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On Monday night, New York Yankees star slugger Aaron Judge ripped a pair of home runs in Toronto against the Blue Jays. But all eyes weren’t just on the ball. Some eyes were on Aaron Judge’s eyes. And Judge’s eyes were aimed towards the Yankees dugout just before a Blue Jays pitcher delivered his pitch.
As OutKick reported Monday night, Blue Jays broadcasters speculated about Aaron Judge’s intentions with those look aways.
As Alejandro Avila wrote, “The Sportsnet TV broadcasters called out Judge for peering back and forth at the visitors’ dugout during the at-bat. They suspected the reigning AL MVP was cheating.
“‘What is that?’ Dan Shulman asked Buck Martinez.
“Where’s he looking?” Martinez responded.
As the tweet suggests, people think Judge looked towards the Yankees dugout to get information on the incoming pitch.
Judge denied those allegations after the game.
However, that response did little to quell suspicions that the Yankees might be relaying signs to hitters, particularly Judge.
Yankees-Blue Jays rivalry picks up added drama thanks to Aaron Judge controversy
The two teams began a four-game series on Monday with game two set for Tuesday night. Before the game, reporters told Judge about the comments made by Blue Jays broadcasters.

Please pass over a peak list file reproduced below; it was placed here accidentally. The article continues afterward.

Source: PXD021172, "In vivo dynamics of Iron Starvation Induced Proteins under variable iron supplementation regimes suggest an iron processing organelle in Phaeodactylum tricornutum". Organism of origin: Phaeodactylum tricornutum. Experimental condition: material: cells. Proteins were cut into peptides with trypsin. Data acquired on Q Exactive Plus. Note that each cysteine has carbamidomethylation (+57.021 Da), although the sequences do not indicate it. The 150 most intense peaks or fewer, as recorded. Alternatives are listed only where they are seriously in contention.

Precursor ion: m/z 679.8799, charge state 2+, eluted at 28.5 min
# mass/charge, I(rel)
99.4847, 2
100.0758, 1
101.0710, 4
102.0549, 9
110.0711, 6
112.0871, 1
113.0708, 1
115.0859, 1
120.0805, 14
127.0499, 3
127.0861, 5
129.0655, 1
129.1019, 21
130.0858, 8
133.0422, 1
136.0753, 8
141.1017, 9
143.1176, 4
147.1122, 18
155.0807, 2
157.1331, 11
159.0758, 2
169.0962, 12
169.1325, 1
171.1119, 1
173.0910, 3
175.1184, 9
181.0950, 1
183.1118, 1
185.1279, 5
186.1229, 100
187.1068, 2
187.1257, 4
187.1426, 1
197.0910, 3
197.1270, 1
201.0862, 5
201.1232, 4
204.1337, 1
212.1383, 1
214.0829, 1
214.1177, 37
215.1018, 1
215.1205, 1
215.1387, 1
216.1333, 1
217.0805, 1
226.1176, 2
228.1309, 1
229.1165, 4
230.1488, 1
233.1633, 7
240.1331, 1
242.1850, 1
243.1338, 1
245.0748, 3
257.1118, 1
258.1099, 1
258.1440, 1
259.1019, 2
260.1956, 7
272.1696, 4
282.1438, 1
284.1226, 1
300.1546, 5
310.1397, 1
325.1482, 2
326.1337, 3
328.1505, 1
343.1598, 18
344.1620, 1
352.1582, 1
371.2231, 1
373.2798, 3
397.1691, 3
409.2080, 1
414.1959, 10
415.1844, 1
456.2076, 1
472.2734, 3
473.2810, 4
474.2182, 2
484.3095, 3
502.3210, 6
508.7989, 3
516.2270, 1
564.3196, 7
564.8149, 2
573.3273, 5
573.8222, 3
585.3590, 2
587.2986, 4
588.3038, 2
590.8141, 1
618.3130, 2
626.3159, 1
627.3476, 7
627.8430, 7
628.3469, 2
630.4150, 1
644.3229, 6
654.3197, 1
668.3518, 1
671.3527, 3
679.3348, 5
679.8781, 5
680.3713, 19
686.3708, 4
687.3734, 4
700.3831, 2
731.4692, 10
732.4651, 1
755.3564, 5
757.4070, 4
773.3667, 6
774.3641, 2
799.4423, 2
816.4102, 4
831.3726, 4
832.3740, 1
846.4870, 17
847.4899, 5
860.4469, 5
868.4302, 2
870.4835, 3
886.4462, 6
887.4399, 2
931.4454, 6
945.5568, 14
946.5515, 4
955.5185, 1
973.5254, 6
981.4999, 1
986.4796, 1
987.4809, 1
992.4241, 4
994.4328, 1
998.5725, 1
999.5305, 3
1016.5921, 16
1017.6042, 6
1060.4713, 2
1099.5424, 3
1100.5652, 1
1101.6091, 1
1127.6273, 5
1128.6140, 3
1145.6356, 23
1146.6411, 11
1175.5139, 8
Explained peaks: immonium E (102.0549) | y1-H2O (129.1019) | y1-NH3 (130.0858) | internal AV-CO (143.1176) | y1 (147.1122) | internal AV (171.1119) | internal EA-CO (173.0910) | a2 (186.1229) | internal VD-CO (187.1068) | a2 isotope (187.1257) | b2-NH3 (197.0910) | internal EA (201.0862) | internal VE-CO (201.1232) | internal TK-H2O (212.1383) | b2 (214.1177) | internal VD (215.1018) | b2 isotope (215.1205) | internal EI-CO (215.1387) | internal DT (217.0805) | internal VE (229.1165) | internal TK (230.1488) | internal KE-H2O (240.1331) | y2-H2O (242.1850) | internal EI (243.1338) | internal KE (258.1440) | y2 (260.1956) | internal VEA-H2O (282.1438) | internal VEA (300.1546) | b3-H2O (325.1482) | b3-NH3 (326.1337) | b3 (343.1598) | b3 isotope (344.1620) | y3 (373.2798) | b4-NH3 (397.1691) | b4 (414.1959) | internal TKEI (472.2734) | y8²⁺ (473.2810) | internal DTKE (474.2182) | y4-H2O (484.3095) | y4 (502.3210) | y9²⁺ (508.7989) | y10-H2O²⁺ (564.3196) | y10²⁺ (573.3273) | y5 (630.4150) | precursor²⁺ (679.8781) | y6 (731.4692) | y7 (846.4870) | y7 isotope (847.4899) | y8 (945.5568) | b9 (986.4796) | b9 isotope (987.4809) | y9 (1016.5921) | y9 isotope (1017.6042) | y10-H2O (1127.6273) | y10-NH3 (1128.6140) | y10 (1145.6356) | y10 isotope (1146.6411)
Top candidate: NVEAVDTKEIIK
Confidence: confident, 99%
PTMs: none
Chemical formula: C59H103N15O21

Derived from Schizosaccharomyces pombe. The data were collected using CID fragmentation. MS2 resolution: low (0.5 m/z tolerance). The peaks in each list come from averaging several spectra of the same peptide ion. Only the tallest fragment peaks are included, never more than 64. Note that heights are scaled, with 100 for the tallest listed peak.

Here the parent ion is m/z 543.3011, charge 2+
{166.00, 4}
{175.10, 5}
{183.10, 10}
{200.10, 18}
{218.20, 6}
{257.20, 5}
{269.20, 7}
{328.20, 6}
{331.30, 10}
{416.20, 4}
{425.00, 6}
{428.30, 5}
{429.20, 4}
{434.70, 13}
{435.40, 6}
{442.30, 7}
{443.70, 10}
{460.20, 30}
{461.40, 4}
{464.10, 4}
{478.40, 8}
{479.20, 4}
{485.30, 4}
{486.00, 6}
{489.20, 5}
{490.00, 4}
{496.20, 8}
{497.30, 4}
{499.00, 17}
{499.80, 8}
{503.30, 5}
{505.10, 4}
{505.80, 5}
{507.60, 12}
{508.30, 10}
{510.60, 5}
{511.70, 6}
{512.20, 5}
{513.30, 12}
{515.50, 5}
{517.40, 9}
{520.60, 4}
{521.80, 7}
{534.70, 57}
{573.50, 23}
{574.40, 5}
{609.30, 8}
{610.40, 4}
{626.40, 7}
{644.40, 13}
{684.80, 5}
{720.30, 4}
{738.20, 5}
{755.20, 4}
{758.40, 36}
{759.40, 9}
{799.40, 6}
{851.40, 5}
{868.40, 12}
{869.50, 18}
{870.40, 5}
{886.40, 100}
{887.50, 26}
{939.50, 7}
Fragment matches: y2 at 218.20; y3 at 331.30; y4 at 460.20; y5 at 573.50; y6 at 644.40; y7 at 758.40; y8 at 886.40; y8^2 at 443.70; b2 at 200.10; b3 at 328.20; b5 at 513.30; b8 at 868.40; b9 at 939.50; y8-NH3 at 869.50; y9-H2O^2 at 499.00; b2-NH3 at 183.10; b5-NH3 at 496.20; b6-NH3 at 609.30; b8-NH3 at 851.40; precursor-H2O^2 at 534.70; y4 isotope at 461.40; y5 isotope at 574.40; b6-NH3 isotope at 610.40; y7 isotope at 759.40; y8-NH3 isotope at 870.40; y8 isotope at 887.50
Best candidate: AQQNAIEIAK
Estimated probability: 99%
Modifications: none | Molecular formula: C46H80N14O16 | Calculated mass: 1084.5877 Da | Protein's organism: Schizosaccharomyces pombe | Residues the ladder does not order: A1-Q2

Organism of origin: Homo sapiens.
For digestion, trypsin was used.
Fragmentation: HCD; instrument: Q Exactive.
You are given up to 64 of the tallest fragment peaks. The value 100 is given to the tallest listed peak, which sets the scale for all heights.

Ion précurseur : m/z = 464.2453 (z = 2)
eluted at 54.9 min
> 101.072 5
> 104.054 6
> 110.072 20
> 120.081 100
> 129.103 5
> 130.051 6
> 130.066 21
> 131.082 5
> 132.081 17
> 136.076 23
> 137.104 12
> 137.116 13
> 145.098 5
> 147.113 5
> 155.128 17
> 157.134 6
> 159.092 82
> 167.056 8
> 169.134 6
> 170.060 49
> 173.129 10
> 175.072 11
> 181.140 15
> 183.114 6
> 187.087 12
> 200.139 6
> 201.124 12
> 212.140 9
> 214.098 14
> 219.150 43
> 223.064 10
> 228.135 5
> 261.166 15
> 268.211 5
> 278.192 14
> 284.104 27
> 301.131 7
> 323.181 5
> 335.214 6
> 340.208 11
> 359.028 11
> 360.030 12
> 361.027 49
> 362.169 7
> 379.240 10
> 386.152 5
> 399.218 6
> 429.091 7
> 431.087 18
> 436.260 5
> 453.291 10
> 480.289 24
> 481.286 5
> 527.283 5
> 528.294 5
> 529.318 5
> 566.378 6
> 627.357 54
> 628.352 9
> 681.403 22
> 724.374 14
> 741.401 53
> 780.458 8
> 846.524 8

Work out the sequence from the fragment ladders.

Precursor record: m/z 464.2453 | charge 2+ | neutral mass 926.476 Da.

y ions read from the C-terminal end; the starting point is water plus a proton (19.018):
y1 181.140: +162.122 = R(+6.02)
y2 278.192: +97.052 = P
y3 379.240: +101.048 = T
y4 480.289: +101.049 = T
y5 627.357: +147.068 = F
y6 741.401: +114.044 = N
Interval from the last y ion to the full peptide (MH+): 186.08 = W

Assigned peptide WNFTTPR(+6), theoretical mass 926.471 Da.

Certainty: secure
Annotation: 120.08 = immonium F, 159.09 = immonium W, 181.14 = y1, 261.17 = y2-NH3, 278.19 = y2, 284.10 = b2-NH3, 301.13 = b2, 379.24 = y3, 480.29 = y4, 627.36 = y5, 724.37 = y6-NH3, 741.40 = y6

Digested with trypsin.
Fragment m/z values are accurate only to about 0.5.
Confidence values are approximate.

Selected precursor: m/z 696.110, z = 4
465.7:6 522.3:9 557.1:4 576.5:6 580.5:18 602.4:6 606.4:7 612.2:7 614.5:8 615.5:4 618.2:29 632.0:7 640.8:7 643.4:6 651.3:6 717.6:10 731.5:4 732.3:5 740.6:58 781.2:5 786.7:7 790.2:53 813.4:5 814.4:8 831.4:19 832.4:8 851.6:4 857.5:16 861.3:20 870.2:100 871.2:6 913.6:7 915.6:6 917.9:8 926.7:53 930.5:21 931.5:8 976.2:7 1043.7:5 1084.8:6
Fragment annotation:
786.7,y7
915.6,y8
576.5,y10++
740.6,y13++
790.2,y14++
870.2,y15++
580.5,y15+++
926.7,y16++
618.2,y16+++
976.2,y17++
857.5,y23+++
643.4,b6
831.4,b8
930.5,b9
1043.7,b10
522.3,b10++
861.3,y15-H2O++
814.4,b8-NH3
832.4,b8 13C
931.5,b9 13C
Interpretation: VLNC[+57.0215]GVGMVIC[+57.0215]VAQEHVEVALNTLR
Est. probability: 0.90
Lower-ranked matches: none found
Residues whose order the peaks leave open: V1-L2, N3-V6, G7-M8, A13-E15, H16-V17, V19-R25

“I’m not happy about it, but people can say what they want. I’ve still got a game to play. I’ve got things to do,” Judge said, according to Yankees beat writer Bryan Hoch.
In addition, Yankees manager Aaron Boone said Major League Baseball found no cause to investigate further.
Blue Jays manager John Schneider thinks Judge was looking at his first base coach. That’s where Toronto wanted Major League Baseball to step in.
OutKick’s Curt Schilling, host of the Curt Schilling Baseball Show, joined Chad Withrow and Jonathan Hutton on OutKick’s Hot Mic on Tuesday afternoon to address the controversy.
Schilling believes Judge wanted to see the positioning of the catcher.
“If you understand the game at a very micro level, and look where his eyes were going … he’s not looking to get a sign,” Schilling said. “The only thing he can see … is if the catcher is in his peripheral vision. If the catcher is in his peripheral vision, then the ball’s going to be away.”
All eyes will be on the Yankees-Blue Jays contest Tuesday night, particularly on Judge. Hopefully, he keeps his eyes straight ahead.
But will the Blue Jays try to send a message? Can Judge expect a fastball high-and-tight early in the game?
With the teams set to face each other three more times this week, it feels as though this story is just beginning.
Follow Dan Zaksheske on Twitter: @RealDanZak